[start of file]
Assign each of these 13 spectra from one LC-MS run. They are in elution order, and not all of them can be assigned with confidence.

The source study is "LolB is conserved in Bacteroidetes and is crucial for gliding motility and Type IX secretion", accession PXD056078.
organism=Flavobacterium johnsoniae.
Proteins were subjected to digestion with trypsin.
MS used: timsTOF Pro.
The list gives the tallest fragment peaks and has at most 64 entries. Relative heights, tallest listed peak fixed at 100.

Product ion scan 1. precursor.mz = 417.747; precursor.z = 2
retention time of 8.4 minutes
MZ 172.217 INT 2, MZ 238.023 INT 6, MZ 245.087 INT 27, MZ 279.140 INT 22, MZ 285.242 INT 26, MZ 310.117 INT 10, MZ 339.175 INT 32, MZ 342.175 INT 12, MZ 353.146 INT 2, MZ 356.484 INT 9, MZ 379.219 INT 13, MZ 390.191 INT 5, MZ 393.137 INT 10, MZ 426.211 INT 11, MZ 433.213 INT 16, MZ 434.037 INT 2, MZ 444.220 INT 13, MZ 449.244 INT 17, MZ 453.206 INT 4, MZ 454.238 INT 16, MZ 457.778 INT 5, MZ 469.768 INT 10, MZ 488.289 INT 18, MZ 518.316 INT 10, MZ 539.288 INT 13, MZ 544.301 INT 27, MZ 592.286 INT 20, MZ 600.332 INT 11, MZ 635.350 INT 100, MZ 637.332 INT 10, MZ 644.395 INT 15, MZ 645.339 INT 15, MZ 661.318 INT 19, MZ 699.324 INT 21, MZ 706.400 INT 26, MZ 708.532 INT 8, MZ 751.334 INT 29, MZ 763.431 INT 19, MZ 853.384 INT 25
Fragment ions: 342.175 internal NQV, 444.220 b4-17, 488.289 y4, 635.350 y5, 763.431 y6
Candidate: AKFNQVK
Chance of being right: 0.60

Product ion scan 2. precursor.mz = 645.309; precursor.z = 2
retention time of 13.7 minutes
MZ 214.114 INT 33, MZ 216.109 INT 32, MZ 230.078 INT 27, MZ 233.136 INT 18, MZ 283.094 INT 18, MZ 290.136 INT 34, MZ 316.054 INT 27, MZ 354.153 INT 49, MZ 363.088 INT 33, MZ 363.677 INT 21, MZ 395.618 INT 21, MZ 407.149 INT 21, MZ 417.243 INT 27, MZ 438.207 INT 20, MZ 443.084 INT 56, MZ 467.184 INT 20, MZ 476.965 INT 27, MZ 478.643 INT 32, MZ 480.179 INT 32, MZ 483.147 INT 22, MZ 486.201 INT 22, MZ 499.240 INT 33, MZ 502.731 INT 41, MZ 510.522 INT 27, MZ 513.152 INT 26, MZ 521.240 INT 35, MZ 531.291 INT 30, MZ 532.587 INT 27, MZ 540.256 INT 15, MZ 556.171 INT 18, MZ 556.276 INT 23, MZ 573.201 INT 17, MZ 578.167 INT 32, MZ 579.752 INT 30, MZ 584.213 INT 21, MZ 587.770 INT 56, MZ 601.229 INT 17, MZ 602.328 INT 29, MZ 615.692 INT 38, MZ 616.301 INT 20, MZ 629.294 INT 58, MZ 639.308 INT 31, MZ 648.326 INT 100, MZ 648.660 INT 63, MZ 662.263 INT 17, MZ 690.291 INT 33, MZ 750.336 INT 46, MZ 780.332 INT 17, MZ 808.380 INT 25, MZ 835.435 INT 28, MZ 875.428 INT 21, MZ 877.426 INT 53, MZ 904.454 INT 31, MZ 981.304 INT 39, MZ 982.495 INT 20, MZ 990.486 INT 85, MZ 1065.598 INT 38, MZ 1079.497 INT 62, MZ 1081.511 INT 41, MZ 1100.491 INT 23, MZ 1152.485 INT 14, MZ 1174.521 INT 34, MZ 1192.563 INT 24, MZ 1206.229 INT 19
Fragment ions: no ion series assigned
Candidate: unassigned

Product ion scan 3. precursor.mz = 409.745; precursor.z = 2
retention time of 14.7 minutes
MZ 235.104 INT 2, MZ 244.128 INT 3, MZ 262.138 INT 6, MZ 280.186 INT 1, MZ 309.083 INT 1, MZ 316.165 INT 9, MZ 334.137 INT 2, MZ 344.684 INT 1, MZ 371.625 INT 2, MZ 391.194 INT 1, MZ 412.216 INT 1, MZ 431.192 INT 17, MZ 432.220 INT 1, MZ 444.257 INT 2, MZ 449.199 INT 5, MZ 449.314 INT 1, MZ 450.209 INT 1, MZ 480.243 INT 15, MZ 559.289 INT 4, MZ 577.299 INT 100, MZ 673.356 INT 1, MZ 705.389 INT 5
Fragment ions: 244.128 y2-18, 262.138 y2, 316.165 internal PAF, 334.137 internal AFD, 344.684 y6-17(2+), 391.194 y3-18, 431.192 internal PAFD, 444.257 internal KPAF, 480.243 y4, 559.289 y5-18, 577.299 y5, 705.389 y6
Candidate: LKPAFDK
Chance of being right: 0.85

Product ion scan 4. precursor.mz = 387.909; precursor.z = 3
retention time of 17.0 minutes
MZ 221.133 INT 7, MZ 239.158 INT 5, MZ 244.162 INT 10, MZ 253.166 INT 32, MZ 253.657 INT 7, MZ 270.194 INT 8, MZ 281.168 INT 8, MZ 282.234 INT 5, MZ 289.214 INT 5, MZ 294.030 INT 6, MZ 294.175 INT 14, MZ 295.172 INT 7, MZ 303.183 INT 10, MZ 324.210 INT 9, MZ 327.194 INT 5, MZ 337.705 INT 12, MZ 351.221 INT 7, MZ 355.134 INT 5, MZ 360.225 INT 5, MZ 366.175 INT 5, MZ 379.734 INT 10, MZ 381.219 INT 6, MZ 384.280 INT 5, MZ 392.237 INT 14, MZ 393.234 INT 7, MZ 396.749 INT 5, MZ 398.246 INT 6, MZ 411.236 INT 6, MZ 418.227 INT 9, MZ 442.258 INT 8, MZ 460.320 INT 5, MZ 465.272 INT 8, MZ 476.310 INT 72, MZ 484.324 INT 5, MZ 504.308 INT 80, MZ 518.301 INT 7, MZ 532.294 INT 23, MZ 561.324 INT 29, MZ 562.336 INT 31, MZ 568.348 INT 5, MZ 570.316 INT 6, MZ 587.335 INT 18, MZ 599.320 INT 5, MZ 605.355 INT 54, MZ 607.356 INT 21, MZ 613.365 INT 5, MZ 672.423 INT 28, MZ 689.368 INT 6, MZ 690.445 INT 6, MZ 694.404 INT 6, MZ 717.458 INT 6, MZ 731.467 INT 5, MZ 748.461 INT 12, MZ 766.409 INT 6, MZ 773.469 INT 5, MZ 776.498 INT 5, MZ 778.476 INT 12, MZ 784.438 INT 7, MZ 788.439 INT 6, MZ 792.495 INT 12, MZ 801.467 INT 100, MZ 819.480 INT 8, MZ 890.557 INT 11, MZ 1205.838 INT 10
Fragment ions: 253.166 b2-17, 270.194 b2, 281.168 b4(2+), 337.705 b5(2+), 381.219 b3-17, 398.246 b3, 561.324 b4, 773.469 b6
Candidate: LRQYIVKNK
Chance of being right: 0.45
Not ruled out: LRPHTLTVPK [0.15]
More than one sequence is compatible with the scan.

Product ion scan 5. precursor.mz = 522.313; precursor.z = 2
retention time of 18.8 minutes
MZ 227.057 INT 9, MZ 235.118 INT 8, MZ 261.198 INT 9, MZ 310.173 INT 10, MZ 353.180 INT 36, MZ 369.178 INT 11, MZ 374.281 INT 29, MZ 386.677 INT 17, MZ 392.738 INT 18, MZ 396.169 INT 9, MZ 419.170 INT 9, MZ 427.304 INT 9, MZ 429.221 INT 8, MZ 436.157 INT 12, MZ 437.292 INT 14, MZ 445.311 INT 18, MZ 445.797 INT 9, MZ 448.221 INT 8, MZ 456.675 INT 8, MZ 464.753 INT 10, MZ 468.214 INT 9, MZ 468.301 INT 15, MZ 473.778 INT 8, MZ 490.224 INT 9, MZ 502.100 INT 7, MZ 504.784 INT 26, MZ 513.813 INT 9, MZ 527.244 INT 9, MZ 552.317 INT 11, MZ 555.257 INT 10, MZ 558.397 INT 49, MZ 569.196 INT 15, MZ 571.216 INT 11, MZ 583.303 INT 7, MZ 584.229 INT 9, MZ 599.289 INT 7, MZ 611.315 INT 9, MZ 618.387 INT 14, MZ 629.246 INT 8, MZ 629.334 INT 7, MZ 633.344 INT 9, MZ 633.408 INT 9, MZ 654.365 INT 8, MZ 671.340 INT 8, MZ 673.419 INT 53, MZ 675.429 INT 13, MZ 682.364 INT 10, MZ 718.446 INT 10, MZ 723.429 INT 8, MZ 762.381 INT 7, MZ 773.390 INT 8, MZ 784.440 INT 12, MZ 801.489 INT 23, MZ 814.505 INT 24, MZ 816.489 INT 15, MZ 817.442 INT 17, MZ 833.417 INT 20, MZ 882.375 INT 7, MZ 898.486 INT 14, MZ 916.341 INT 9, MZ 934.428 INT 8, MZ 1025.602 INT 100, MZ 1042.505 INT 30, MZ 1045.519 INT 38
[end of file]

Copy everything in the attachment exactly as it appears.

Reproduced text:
Assign each of these 13 spectra from one LC-MS run. They are in elution order, and not all of them can be assigned with confidence.

The source study is "LolB is conserved in Bacteroidetes and is crucial for gliding motility and Type IX secretion", accession PXD056078.
organism=Flavobacterium johnsoniae.
Proteins were subjected to digestion with trypsin.
MS used: timsTOF Pro.
The list gives the tallest fragment peaks and has at most 64 entries. Relative heights, tallest listed peak fixed at 100.

Product ion scan 1. precursor.mz = 417.747; precursor.z = 2
retention time of 8.4 minutes
MZ 172.217 INT 2, MZ 238.023 INT 6, MZ 245.087 INT 27, MZ 279.140 INT 22, MZ 285.242 INT 26, MZ 310.117 INT 10, MZ 339.175 INT 32, MZ 342.175 INT 12, MZ 353.146 INT 2, MZ 356.484 INT 9, MZ 379.219 INT 13, MZ 390.191 INT 5, MZ 393.137 INT 10, MZ 426.211 INT 11, MZ 433.213 INT 16, MZ 434.037 INT 2, MZ 444.220 INT 13, MZ 449.244 INT 17, MZ 453.206 INT 4, MZ 454.238 INT 16, MZ 457.778 INT 5, MZ 469.768 INT 10, MZ 488.289 INT 18, MZ 518.316 INT 10, MZ 539.288 INT 13, MZ 544.301 INT 27, MZ 592.286 INT 20, MZ 600.332 INT 11, MZ 635.350 INT 100, MZ 637.332 INT 10, MZ 644.395 INT 15, MZ 645.339 INT 15, MZ 661.318 INT 19, MZ 699.324 INT 21, MZ 706.400 INT 26, MZ 708.532 INT 8, MZ 751.334 INT 29, MZ 763.431 INT 19, MZ 853.384 INT 25
Fragment ions: 342.175 internal NQV, 444.220 b4-17, 488.289 y4, 635.350 y5, 763.431 y6
Candidate: AKFNQVK
Chance of being right: 0.60

Product ion scan 2. precursor.mz = 645.309; precursor.z = 2
retention time of 13.7 minutes
MZ 214.114 INT 33, MZ 216.109 INT 32, MZ 230.078 INT 27, MZ 233.136 INT 18, MZ 283.094 INT 18, MZ 290.136 INT 34, MZ 316.054 INT 27, MZ 354.153 INT 49, MZ 363.088 INT 33, MZ 363.677 INT 21, MZ 395.618 INT 21, MZ 407.149 INT 21, MZ 417.243 INT 27, MZ 438.207 INT 20, MZ 443.084 INT 56, MZ 467.184 INT 20, MZ 476.965 INT 27, MZ 478.643 INT 32, MZ 480.179 INT 32, MZ 483.147 INT 22, MZ 486.201 INT 22, MZ 499.240 INT 33, MZ 502.731 INT 41, MZ 510.522 INT 27, MZ 513.152 INT 26, MZ 521.240 INT 35, MZ 531.291 INT 30, MZ 532.587 INT 27, MZ 540.256 INT 15, MZ 556.171 INT 18, MZ 556.276 INT 23, MZ 573.201 INT 17, MZ 578.167 INT 32, MZ 579.752 INT 30, MZ 584.213 INT 21, MZ 587.770 INT 56, MZ 601.229 INT 17, MZ 602.328 INT 29, MZ 615.692 INT 38, MZ 616.301 INT 20, MZ 629.294 INT 58, MZ 639.308 INT 31, MZ 648.326 INT 100, MZ 648.660 INT 63, MZ 662.263 INT 17, MZ 690.291 INT 33, MZ 750.336 INT 46, MZ 780.332 INT 17, MZ 808.380 INT 25, MZ 835.435 INT 28, MZ 875.428 INT 21, MZ 877.426 INT 53, MZ 904.454 INT 31, MZ 981.304 INT 39, MZ 982.495 INT 20, MZ 990.486 INT 85, MZ 1065.598 INT 38, MZ 1079.497 INT 62, MZ 1081.511 INT 41, MZ 1100.491 INT 23, MZ 1152.485 INT 14, MZ 1174.521 INT 34, MZ 1192.563 INT 24, MZ 1206.229 INT 19
Fragment ions: no ion series assigned
Candidate: unassigned

Product ion scan 3. precursor.mz = 409.745; precursor.z = 2
retention time of 14.7 minutes
MZ 235.104 INT 2, MZ 244.128 INT 3, MZ 262.138 INT 6, MZ 280.186 INT 1, MZ 309.083 INT 1, MZ 316.165 INT 9, MZ 334.137 INT 2, MZ 344.684 INT 1, MZ 371.625 INT 2, MZ 391.194 INT 1, MZ 412.216 INT 1, MZ 431.192 INT 17, MZ 432.220 INT 1, MZ 444.257 INT 2, MZ 449.199 INT 5, MZ 449.314 INT 1, MZ 450.209 INT 1, MZ 480.243 INT 15, MZ 559.289 INT 4, MZ 577.299 INT 100, MZ 673.356 INT 1, MZ 705.389 INT 5
Fragment ions: 244.128 y2-18, 262.138 y2, 316.165 internal PAF, 334.137 internal AFD, 344.684 y6-17(2+), 391.194 y3-18, 431.192 internal PAFD, 444.257 internal KPAF, 480.243 y4, 559.289 y5-18, 577.299 y5, 705.389 y6
Candidate: LKPAFDK
Chance of being right: 0.85

Product ion scan 4. precursor.mz = 387.909; precursor.z = 3
retention time of 17.0 minutes
MZ 221.133 INT 7, MZ 239.158 INT 5, MZ 244.162 INT 10, MZ 253.166 INT 32, MZ 253.657 INT 7, MZ 270.194 INT 8, MZ 281.168 INT 8, MZ 282.234 INT 5, MZ 289.214 INT 5, MZ 294.030 INT 6, MZ 294.175 INT 14, MZ 295.172 INT 7, MZ 303.183 INT 10, MZ 324.210 INT 9, MZ 327.194 INT 5, MZ 337.705 INT 12, MZ 351.221 INT 7, MZ 355.134 INT 5, MZ 360.225 INT 5, MZ 366.175 INT 5, MZ 379.734 INT 10, MZ 381.219 INT 6, MZ 384.280 INT 5, MZ 392.237 INT 14, MZ 393.234 INT 7, MZ 396.749 INT 5, MZ 398.246 INT 6, MZ 411.236 INT 6, MZ 418.227 INT 9, MZ 442.258 INT 8, MZ 460.320 INT 5, MZ 465.272 INT 8, MZ 476.310 INT 72, MZ 484.324 INT 5, MZ 504.308 INT 80, MZ 518.301 INT 7, MZ 532.294 INT 23, MZ 561.324 INT 29, MZ 562.336 INT 31, MZ 568.348 INT 5, MZ 570.316 INT 6, MZ 587.335 INT 18, MZ 599.320 INT 5, MZ 605.355 INT 54, MZ 607.356 INT 21, MZ 613.365 INT 5, MZ 672.423 INT 28, MZ 689.368 INT 6, MZ 690.445 INT 6, MZ 694.404 INT 6, MZ 717.458 INT 6, MZ 731.467 INT 5, MZ 748.461 INT 12, MZ 766.409 INT 6, MZ 773.469 INT 5, MZ 776.498 INT 5, MZ 778.476 INT 12, MZ 784.438 INT 7, MZ 788.439 INT 6, MZ 792.495 INT 12, MZ 801.467 INT 100, MZ 819.480 INT 8, MZ 890.557 INT 11, MZ 1205.838 INT 10
Fragment ions: 253.166 b2-17, 270.194 b2, 281.168 b4(2+), 337.705 b5(2+), 381.219 b3-17, 398.246 b3, 561.324 b4, 773.469 b6
Candidate: LRQYIVKNK
Chance of being right: 0.45
Not ruled out: LRPHTLTVPK [0.15]
More than one sequence is compatible with the scan.

Product ion scan 5. precursor.mz = 522.313; precursor.z = 2
retention time of 18.8 minutes
MZ 227.057 INT 9, MZ 235.118 INT 8, MZ 261.198 INT 9, MZ 310.173 INT 10, MZ 353.180 INT 36, MZ 369.178 INT 11, MZ 374.281 INT 29, MZ 386.677 INT 17, MZ 392.738 INT 18, MZ 396.169 INT 9, MZ 419.170 INT 9, MZ 427.304 INT 9, MZ 429.221 INT 8, MZ 436.157 INT 12, MZ 437.292 INT 14, MZ 445.311 INT 18, MZ 445.797 INT 9, MZ 448.221 INT 8, MZ 456.675 INT 8, MZ 464.753 INT 10, MZ 468.214 INT 9, MZ 468.301 INT 15, MZ 473.778 INT 8, MZ 490.224 INT 9, MZ 502.100 INT 7, MZ 504.784 INT 26, MZ 513.813 INT 9, MZ 527.244 INT 9, MZ 552.317 INT 11, MZ 555.257 INT 10, MZ 558.397 INT 49, MZ 569.196 INT 15, MZ 571.216 INT 11, MZ 583.303 INT 7, MZ 584.229 INT 9, MZ 599.289 INT 7, MZ 611.315 INT 9, MZ 618.387 INT 14, MZ 629.246 INT 8, MZ 629.334 INT 7, MZ 633.344 INT 9, MZ 633.408 INT 9, MZ 654.365 INT 8, MZ 671.340 INT 8, MZ 673.419 INT 53, MZ 675.429 INT 13, MZ 682.364 INT 10, MZ 718.446 INT 10, MZ 723.429 INT 8, MZ 762.381 INT 7, MZ 773.390 INT 8, MZ 784.440 INT 12, MZ 801.489 INT 23, MZ 814.505 INT 24, MZ 816.489 INT 15, MZ 817.442 INT 17, MZ 833.417 INT 20, MZ 882.375 INT 7, MZ 898.486 INT 14, MZ 916.341 INT 9, MZ 934.428 INT 8, MZ 1025.602 INT 100, MZ 1042.505 INT 30, MZ 1045.519 INT 38